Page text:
On Jan. 10, 2023, the U.S. Department of Education (DOE) proposed regulations that would reduce monthly payments for certain federal student loan borrowers. The agency’s proposal overhauls one of the four existing income-driven repayment (IDR) plans—also known as the Revised Pay As You Earn (REPAYE) plan—that aims to make student loan payments more manageable, especially for low- and middle-income borrowers, by tying an individual’s monthly loan payment to their income. Rather than create a new student loan repayment plan, the DOE’s proposed regulations would amend the REPAYE program, which was originally introduced in 2016. This proposal could reduce some borrowers’ monthly loan payments to zero dollars.
The proposed regulations would require borrowers to pay 5% of their monthly discretionary income to student loan debt instead of the current 10% many borrowers are paying. This is half the rate charged by the most generous existing IDR plans, including the REPAYE plan. Under the current REPAYE plan, discretionary income is calculated as income earned over 150% of the federal poverty guidelines. This means a single borrower begins making payments on income above approximately $20,400. The department’s proposed regulations would increase a borrower’s income protected from repayment to 225% of the federal poverty guidelines. This change would allow borrowers under this threshold—those making approximately less than $30,500—to be relieved of monthly student loan payments.
The DOE reports that the new REPAYE plan would reduce many borrowers’ monthly obligations by almost half, saving the typical borrower who attended a four-year public university $2,000 annually. After 20 years of making payments—or 25 years for graduate loans—any remaining debt on undergraduate loans would be forgiven. Additionally, borrowers with $12,000 or less in student loan debt would be entitled to loan forgiveness after making the equivalent of 10 years of payments.
The DOE reports that the new REPAYE plan would reduce many borrowers’ monthly obligations by almost half, saving the typical borrower who attended a four-year public university $2,000 annually. After 20 years of making payments—or 25 years for graduate loans—any remaining debt on undergraduate loans would be forgiven. Additionally, borrowers with $12,000 or less in student loan debt would be entitled to loan forgiveness after making the equivalent of 10 years of payments. Education Secretary Miguel Cardona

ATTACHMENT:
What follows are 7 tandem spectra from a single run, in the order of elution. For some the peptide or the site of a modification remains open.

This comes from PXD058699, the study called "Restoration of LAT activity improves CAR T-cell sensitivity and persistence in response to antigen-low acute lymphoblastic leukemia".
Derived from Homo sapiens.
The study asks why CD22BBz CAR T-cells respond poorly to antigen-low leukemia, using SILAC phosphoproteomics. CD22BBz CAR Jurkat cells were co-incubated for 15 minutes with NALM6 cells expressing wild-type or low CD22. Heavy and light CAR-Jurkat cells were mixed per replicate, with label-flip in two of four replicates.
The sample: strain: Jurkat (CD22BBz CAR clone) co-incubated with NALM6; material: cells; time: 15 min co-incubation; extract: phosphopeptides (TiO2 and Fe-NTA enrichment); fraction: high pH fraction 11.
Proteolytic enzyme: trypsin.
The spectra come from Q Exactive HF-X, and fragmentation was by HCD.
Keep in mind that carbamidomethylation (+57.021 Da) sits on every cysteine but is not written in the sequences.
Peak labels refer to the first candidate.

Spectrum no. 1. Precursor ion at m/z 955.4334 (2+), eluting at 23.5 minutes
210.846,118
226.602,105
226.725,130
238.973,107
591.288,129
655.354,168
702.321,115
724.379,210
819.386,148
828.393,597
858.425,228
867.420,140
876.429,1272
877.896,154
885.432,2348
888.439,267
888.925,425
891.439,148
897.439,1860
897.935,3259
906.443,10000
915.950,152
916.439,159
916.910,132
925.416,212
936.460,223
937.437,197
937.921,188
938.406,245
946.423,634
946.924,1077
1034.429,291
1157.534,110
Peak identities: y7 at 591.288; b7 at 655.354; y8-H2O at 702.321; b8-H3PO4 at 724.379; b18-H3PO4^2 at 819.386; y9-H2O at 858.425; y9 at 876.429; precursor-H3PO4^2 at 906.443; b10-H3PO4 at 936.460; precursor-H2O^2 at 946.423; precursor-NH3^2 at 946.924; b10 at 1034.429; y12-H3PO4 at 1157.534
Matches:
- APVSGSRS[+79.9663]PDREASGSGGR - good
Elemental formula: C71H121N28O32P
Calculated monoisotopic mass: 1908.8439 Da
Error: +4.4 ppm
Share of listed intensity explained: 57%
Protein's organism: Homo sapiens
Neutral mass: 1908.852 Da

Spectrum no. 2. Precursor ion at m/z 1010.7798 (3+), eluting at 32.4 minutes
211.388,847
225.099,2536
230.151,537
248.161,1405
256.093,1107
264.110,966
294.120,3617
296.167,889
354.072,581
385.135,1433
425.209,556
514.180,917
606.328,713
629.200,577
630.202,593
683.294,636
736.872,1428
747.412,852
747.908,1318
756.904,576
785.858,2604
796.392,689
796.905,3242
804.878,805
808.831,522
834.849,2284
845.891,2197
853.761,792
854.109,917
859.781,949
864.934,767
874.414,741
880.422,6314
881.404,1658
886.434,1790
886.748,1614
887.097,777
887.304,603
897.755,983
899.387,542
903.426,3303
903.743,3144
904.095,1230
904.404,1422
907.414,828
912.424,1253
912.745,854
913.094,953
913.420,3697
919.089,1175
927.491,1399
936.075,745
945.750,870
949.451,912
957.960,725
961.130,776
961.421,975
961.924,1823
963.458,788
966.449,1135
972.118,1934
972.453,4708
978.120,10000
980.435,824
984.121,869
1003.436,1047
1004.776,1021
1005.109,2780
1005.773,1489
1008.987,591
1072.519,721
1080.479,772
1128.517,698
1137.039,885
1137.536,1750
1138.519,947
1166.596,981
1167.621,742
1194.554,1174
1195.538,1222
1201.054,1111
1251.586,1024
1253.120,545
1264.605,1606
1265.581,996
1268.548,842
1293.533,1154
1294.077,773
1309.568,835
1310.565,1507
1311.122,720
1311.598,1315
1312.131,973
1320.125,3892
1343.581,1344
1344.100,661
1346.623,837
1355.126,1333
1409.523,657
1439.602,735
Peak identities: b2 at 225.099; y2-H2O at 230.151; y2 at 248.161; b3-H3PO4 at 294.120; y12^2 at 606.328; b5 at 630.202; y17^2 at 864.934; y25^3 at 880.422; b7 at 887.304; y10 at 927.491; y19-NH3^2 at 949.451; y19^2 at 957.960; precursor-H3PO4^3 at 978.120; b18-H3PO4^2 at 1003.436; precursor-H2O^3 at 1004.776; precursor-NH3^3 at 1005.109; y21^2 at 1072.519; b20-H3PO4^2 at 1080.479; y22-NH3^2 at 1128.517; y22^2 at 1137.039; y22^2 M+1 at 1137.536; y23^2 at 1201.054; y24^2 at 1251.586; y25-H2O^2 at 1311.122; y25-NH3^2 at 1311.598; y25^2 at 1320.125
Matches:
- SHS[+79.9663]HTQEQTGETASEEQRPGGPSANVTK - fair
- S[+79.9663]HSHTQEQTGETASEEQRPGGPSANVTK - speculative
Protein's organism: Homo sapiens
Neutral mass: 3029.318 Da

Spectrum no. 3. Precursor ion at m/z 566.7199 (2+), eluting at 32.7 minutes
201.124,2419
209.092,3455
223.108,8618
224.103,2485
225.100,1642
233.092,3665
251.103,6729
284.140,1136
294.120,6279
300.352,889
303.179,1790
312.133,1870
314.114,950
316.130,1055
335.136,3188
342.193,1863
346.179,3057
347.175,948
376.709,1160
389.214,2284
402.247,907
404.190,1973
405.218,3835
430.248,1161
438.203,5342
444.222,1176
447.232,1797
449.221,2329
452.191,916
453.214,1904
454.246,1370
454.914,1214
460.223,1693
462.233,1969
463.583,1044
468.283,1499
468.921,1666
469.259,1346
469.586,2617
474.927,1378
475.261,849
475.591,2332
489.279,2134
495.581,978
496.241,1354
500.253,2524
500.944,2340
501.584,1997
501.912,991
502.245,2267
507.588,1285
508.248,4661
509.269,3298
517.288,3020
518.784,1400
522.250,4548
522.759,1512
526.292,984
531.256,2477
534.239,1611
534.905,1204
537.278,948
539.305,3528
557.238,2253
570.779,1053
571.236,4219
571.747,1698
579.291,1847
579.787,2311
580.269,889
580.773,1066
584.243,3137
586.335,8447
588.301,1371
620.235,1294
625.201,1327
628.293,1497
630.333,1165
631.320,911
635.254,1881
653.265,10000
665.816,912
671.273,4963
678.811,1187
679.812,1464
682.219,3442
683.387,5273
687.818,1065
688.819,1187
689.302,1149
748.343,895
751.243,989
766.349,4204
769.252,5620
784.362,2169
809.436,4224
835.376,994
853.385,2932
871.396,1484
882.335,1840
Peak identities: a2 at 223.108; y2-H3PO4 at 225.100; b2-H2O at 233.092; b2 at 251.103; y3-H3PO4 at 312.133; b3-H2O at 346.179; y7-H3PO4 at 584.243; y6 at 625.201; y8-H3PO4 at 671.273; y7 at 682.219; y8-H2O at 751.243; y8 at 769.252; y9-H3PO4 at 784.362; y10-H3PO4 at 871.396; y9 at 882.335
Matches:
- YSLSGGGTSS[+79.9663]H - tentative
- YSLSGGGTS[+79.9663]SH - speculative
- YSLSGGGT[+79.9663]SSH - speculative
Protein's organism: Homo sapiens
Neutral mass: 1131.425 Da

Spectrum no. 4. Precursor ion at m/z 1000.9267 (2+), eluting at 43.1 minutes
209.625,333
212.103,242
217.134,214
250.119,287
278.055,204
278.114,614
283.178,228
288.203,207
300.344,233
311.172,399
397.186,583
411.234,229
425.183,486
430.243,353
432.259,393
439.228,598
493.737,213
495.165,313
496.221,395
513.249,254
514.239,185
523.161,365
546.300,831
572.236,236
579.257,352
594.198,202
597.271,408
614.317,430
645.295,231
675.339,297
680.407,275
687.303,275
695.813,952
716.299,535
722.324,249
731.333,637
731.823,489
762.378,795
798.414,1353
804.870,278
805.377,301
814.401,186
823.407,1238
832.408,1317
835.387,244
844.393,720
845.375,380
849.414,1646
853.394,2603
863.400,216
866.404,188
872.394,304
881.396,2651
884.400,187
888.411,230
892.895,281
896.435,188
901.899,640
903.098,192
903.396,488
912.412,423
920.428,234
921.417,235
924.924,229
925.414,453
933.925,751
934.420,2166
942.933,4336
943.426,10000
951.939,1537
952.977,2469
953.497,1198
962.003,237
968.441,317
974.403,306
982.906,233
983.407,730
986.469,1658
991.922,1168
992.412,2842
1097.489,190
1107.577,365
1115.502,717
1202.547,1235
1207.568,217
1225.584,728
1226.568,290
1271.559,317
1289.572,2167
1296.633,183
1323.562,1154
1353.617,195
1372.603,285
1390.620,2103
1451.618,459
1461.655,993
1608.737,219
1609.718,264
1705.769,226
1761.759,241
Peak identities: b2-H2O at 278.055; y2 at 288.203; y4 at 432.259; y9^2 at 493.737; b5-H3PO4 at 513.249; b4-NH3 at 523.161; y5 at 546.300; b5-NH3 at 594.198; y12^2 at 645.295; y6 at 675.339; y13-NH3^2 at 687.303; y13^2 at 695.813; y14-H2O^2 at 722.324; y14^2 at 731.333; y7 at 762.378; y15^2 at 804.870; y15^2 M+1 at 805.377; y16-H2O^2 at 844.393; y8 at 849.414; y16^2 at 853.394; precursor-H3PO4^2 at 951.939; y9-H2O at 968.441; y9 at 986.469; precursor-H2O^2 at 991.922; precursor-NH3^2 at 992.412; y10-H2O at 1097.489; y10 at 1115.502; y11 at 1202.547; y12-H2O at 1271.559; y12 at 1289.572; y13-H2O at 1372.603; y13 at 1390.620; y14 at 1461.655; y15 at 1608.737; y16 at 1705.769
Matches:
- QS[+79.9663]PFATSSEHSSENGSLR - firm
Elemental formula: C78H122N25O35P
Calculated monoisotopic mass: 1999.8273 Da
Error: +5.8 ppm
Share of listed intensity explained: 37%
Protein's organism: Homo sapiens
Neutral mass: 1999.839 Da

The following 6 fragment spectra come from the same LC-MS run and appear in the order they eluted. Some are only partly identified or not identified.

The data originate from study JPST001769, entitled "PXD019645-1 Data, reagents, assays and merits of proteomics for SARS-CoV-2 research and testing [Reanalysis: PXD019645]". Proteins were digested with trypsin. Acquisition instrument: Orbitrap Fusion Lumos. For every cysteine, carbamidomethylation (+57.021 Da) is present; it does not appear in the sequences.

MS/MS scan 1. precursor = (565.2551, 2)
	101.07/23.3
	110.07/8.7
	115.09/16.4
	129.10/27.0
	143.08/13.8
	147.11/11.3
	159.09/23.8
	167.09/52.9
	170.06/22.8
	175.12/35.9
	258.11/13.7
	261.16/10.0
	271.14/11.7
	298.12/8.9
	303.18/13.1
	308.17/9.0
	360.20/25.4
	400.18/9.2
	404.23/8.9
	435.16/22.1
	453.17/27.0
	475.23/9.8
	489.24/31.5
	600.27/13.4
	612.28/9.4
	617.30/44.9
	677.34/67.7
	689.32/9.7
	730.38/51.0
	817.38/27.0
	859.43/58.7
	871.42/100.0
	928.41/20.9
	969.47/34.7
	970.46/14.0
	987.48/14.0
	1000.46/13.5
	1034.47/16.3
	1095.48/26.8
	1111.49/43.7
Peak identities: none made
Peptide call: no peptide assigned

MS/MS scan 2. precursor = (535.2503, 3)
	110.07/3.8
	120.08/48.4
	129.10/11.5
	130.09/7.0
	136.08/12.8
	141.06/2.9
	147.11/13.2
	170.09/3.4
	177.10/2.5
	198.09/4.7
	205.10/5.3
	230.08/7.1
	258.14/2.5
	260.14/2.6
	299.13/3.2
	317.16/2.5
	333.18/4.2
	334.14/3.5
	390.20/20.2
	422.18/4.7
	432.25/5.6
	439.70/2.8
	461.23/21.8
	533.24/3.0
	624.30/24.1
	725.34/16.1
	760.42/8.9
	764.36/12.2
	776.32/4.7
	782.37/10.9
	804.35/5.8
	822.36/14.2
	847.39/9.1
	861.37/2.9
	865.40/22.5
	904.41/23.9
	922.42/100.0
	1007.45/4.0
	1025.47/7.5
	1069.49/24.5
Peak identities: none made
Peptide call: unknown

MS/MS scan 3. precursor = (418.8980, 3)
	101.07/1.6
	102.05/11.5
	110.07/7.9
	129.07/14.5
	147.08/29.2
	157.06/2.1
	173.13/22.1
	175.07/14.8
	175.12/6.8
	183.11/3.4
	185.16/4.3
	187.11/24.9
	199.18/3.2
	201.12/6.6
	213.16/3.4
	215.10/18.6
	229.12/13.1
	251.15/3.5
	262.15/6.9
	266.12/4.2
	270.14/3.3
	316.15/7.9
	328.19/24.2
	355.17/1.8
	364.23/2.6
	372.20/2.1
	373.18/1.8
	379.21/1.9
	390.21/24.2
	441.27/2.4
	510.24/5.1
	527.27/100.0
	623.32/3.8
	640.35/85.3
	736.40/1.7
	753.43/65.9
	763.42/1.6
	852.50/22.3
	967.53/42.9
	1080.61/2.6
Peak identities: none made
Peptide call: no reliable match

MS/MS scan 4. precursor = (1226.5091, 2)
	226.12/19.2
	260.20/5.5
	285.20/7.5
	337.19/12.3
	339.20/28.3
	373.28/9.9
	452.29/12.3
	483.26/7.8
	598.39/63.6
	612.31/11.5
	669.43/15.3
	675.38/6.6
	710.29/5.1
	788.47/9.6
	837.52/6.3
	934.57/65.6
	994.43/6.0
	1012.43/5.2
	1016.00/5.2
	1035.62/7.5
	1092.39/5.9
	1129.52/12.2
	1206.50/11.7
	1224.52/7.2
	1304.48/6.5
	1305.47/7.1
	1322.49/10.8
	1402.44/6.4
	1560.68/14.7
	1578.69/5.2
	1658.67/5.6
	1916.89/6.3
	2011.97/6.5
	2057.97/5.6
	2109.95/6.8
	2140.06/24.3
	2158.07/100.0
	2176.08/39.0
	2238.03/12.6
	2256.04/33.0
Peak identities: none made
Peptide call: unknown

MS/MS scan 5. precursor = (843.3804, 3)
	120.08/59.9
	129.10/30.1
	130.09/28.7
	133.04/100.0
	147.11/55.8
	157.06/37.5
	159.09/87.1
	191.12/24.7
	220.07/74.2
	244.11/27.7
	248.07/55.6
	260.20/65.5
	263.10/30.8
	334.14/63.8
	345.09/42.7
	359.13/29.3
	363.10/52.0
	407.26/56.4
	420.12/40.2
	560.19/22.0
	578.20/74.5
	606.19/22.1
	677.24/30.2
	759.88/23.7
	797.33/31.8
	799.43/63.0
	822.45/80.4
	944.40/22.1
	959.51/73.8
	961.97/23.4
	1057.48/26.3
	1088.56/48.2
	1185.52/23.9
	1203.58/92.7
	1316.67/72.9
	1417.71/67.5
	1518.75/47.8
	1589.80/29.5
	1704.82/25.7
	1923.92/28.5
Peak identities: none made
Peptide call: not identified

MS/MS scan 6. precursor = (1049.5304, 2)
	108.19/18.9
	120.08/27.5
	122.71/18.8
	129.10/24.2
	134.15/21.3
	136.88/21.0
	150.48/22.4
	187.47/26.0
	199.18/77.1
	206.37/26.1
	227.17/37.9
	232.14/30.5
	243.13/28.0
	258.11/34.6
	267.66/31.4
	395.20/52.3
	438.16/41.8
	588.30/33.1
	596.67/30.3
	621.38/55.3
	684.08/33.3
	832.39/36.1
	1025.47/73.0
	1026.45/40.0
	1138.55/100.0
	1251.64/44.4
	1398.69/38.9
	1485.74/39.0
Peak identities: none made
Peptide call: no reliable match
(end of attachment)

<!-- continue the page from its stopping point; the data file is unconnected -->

While the department’s proposed regulations apply to both undergraduate and graduate student loans, Parent Plus loans would not be eligible for the new IDR plan. The DOE’s proposal may even allow borrowers who have defaulted on their student loan repayments to enroll; defaulted borrowers are typically ineligible to enroll in IDR plans.
The DOE’s announcement comes as the U.S. Supreme Court plans to hear oral arguments on Feb. 28, 2023, regarding the Biden administration’s original debt relief plan. The fate of the Biden administration’s original loan forgiveness plan remains in limbo due to several legal challenges. However, the department’s proposed regulations aim to fulfill the Biden administration’s commitment to providing student debt relief laid out in the administration’s original plan from August. The DOE’s regulations build on the Biden administration’s efforts to provide debt relief to federal student loan borrowers, improve the student loan program and make college more affordable. These regulations would create the most affordable IDR plan ever made available to student loan borrowers.
The DOE published its proposed regulations in the Federal Register on Jan. 11, 2023, and the 30-day public comment window closes on Feb. 10, 2023. The department plans on finalizing the regulations later this year, and the new plan is likely to be available to borrowers starting July 1, 2024; however, some parts of the regulations may be implemented sooner. Once the new REPAYE plan is available, borrowers can apply on StudentAid.gov or call their student loan servicer to enroll. As eligible borrowers are likely to have questions regarding the proposed regulations, they are encouraged to review the DOE’s recently published fact sheet.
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